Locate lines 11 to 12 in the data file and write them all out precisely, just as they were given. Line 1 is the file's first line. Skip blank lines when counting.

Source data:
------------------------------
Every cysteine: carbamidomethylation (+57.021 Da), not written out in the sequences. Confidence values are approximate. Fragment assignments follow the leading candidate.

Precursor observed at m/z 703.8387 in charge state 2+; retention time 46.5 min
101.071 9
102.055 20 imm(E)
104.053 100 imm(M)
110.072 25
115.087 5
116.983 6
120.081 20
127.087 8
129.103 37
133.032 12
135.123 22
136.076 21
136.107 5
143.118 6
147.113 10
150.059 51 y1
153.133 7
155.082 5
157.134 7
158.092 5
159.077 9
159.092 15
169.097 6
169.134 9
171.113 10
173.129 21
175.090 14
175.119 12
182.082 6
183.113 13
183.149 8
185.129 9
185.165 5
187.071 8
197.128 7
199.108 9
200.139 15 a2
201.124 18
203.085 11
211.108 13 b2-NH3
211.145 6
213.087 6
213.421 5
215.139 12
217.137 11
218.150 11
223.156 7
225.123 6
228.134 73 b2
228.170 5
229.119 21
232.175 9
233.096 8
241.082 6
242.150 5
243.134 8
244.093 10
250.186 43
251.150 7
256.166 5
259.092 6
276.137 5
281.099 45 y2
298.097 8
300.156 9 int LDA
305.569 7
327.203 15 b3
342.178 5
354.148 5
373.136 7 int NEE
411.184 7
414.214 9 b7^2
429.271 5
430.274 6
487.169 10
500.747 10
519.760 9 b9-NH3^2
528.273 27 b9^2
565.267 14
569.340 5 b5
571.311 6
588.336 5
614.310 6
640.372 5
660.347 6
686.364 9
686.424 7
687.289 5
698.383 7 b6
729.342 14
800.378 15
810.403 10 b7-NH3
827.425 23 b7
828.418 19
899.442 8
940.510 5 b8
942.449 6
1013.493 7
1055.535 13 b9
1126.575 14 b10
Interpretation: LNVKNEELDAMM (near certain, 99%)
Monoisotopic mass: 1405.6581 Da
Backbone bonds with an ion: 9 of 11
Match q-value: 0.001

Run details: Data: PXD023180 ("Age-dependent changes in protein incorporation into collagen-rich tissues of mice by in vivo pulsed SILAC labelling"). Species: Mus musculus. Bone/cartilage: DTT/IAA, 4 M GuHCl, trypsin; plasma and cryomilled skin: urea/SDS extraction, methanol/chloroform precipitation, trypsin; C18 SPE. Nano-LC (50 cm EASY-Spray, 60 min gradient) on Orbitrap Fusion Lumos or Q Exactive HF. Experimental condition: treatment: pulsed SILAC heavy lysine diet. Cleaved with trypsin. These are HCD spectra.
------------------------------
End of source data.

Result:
129.103 37
133.032 12